Photos: Immigration activists deliver valentines to ICE detainees
On Valentine's Day eve, while last-minute lovers were raiding grocery stores for cheap chocolates, plastic-wrapped flowers and prefab love notes, Jordan Garcia raced east on 14th Avenue toward the GEO Aurora ICE Processing Center. "I want to get there before Wade Castle leaves for the day. He's the guy in charge," Garcia said. As the Immigrant Ally Organizing Director of the American Friends Service Committee and a member of Coloradans for Immigrant Rights, Garcia planned to hand-deliver 516 valentines to the facility, and he hoped Castle would give to the detainees.
How many detainees are in this privately operated Immigration and Customs Enforcement facility? Officers decline to say.
CFIR started delivering valentines to the processing center six years ago, after a released detainee talked about feeling isolated and lonely inside the facility. Activists brainstormed a remedy: They decided to send valentines, and have been doing it ever since.
Two supporters joined Garcia for his wild, valentine ride. Sitting shotgun was Maureen Flanigan, the board president of the Columbine Unitarian Universalist Church. In 1995, she took an ecumenical class in justice issues. When the class was over, she and her peers began delivering food to migrant camps, and she has been involved in the immigrant justice movement ever since.
In the backseat, squished beneath a box of valentines, Lee Hurter listened to Flanigan and Garcia banter. Hurter is from Massachusetts; while he has only recently involved himself in immigrant rights, he has been involved in the fights against the war on drugs and in favor of prison reform for over a decade.
While the car sped east, Flanigan described her travels to the desert south of Tucson, where she helped deliver food and water to migrants suffering the nightmare trek from Guatemala and Mexico into the United States. She has witnessed the agony of the desert; she has witnessed the agony of the courts. "They took us to watch a streamline, where seventy people go through immigration court at one time," she said. "People are shackled. They've had five minutes with a lawyer at most. They're told to say, 'I'm guilty," so they say, 'I'm guilty.' It's not constitutional. I remember one guy in court. He says, 'I'm sorry I broke your laws, but my family is starving. What should I do?' He is crying. We're all crying."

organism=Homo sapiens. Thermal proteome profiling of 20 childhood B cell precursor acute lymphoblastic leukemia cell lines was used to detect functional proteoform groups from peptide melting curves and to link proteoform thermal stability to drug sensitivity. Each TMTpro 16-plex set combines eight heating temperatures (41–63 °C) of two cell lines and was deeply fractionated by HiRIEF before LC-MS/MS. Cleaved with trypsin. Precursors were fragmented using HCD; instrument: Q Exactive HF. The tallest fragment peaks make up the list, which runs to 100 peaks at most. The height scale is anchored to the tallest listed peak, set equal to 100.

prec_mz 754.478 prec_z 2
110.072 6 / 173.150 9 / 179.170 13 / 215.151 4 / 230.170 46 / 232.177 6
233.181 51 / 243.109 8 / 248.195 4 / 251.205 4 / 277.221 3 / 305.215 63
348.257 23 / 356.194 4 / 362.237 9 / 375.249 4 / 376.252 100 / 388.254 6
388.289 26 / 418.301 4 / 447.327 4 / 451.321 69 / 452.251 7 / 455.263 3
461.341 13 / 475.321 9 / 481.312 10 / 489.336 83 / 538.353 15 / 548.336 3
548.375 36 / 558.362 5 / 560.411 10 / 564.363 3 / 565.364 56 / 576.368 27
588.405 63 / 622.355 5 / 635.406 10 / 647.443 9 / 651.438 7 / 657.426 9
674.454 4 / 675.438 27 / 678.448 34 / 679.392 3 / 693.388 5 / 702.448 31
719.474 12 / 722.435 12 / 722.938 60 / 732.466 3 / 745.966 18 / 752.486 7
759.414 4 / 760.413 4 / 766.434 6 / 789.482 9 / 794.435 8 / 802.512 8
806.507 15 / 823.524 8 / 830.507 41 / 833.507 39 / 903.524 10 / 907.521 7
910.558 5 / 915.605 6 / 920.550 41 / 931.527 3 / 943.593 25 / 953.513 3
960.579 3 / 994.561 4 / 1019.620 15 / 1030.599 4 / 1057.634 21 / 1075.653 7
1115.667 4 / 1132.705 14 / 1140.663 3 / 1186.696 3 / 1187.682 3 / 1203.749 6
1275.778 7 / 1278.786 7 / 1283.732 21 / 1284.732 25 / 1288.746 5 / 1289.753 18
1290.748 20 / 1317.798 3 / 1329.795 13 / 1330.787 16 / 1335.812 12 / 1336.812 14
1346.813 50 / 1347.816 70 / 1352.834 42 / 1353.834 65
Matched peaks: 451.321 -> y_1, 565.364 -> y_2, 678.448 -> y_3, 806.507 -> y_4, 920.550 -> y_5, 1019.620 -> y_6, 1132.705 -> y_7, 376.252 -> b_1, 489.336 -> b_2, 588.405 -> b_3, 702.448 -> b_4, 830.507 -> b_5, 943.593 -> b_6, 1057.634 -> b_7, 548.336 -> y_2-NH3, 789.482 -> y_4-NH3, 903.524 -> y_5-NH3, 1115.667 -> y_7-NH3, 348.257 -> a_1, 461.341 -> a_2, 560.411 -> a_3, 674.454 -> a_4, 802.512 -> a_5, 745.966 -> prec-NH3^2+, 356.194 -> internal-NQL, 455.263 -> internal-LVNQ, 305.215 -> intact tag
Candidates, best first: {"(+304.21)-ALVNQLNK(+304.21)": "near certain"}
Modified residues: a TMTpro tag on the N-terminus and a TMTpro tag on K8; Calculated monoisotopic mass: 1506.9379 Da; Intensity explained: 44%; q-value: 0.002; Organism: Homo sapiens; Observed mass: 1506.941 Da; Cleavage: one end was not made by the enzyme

Flanigan appreciates CFIR because the organization makes room for her church community: "We're from the suburbs, where it's lily white. I'm not Latina. Here we can join the struggle. We are here as allies."
Garcia stopped at a Walgreens on East Colfax and ran in to buy bags of chocolates to give to the detention center officers. When he returned, Flanigan passed a fair trade fruit and nut bar to her comrades. They chewed with gusto as she continued: "When we're in the desert, we listen to people, and they line up to tell us their stories. You can see it in their feet and in their eyes: They're traumatized."
Recently, she delivered a presentation to a group of students at Swansea Elementary. "I tell them how we left caches of water and food for immigrants who were trying to cross the desert," she recalled. "At the presentation, I ask the kids what they'd learned. One boy speaks up. He says, 'I learned that if you're thirsty, you have the right to drink water, even if you're in the desert.'"
Garcia parked, and the trio of activists lugged the box of valentines down the sidewalk, over a creek and toward the detention center. Inside the lobby, they joined people waiting for news about loved ones. Two burly officers guarding the front desk asked Garcia what he wanted.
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